LABOR AND INDUSTRIES
Preproposal statement of inquiry was filed as WSR 11-15-064.
Title of Rule and Other Identifying Information: Chapter 296-62 WAC, General occupational health standards (hazardous drugs).
Hearing Location(s): Department of Labor and Industries, Tumwater Auditorium, 7273 Linderson Way S.W., Tumwater, WA 98501, on November 28, 2011, at 9 a.m.; and at the DoubleTree by Hilton, Spokane City Center, 322 North Spokane Falls Court, Spokane, WA 99201, on December 1, 2011, at 1 p.m.
Date of Intended Adoption: January 3, 2012.
Submit Written Comments to: Beverly Clark, P.O. Box 44620, Olympia, WA 98504, e-mail firstname.lastname@example.org, fax (360) 902-5516, by 5 p.m. on December 7, 2011.
Assistance for Persons with Disabilities: Contact Beverly Clark by November 14, 2011, (360) 902-5516 or email@example.com.
Purpose of the Proposal and Its Anticipated Effects, Including Any Changes in Existing Rules: The 2011 legislature passed ESSB 5594 which requires the department to adopt rules implementing the 2004 National Institute for Occupational Safety and Health (NIOSH) Alert on safe handling of hazardous drugs. The legislation requires the rules be consistent with the recommendations set forth in NIOSH's alert and states that the rules may not exceed these recommendations. The department may incorporate Centers for Disease Control and Prevention (CDC) updates and changes to the alert.
WAC 296-62-500 Hazardous drugs.
|•||There are no requirements in this section.|
|•||Statement that hazardous drugs are also covered under WAC 296-800-170 and the most protective requirement will take precedent.|
|•||Requirements relating to occupational exposure are located in this section. These requirements are state-initiated and derived from the 2004 National Institute for Occupational Safety and Health (NIOSH) Alert on safe handling of hazardous drugs.|
|•||There are no requirements in this section.|
|•||Requirements relating to hazardous drugs control program are located in this section. These requirements are state-initiated and derived from the 2004 National Institute for Occupational Safety and Health (NIOSH) Alert on safe handling of hazardous drugs.|
|•||Requirements relating to hazard assessment are located in this section. These requirements are state-initiated and derived from the 2004 National Institute for Occupational Safety and Health (NIOSH) Alert on safe handling of hazardous drugs.|
|•||Requirements relating to personal protective equipment are located in this section. These requirements are state-initiated and derived from the 2004 National Institute for Occupational Safety and Health (NIOSH) Alert on safe handling of hazardous drugs.|
|•||Requirements relating to engineering controls are located in this section. These requirements are state-initiated and derived from the 2004 National Institute for Occupational Safety and Health (NIOSH) Alert on safe handling of hazardous drugs.|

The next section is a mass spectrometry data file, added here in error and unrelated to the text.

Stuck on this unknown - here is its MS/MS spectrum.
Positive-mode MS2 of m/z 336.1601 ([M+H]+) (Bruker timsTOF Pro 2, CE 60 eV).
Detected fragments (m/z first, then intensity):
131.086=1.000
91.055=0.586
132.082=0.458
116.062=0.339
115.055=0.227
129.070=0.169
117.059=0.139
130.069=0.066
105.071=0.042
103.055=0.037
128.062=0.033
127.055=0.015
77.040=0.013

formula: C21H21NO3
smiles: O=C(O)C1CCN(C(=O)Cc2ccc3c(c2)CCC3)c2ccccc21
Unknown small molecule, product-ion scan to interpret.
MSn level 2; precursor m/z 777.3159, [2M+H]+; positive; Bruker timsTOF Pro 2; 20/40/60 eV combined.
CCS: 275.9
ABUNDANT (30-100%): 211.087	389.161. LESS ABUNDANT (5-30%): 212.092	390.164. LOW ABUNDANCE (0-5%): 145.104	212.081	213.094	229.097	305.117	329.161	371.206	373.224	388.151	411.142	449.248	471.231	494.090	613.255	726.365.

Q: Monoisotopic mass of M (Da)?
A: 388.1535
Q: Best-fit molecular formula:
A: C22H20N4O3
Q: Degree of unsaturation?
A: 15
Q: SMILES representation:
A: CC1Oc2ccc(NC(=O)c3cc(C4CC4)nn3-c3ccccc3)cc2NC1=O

|•||Requirements relating to safe handling practices are located in this section. These requirements are state-initiated and derived from the 2004 National Institute for Occupational Safety and Health (NIOSH) Alert on safe handling of hazardous drugs.|
|•||Requirement relating to cleaning, housekeeping, and waste handling are located in this section. These requirements are state-initiated and derived from the 2004 National Institute for Occupational Safety and Health (NIOSH) Alert on safe handling of hazardous drugs.|
|•||Requirements relating to spill control are located in this section. These requirements are state-initiated and derived from the 2004 National Institute for Occupational Safety and Health (NIOSH) Alert on safe handling of hazardous drugs.|
|•||Requirements relating to medical surveillance are located in this section. These requirements are state-initiated and derived from the 2004 National Institute for Occupational Safety and Health (NIOSH) Alert on safe handling of hazardous drugs.|
|•||Requirements relating to training are located in this section. These requirements are state-initiated and derived from the 2004 National Institute for Occupational Safety and Health (NIOSH) Alert on safe handling of hazardous drugs.|
|•||Requirements relating to recordkeeping are located in this section. These requirements are state-initiated and derived from the 2004 National Institute for Occupational Safety and Health (NIOSH) Alert on safe handling of hazardous drugs.|
Reasons Supporting Proposal: This proposal was developed with the assistance of a stakeholder group from the industry representing business and labor.
Statutory Authority for Adoption: RCW 49.17.010, 49.17.040, 49.17.050, 49.17.060, and chapter 39, Laws of 2011.
Statute Being Implemented: Chapter 49.17 RCW.
Rule is not necessitated by federal law, federal or state court decision.
Name of Proponent: Department of labor and industries, governmental.
Name of Agency Personnel Responsible for Drafting: Tracy Spencer, Tumwater, Washington, (360) 902-5530; Implementation and Enforcement: Michael Silverstein, Tumwater, Washington, (360) 902-4805.
No small business economic impact statement has been prepared under chapter 19.85 RCW. No small business economic impact statement is required because this rule is enacting ESSB 5594 in which the Washington state legislature directed the department to complete this rule making. The department's proposed rules are subject to the Regulatory Fairness Act, but they do not require a small business economic impact statement because the proposed changes are exempt by law (see RCW 19.85.025 referencing RCW 34.05.310(4)).
A cost-benefit analysis is not required under RCW 34.05.328. No cost-benefit analysis is required because this rule is enacting ESSB 5594 in which the Washington state legislature directed the department to complete this rule making. The department's proposed rules are subject to the Regulatory Fairness Act, but they do not require a cost-benefit analysis because the proposed changes are exempt by law.
October 18, 2011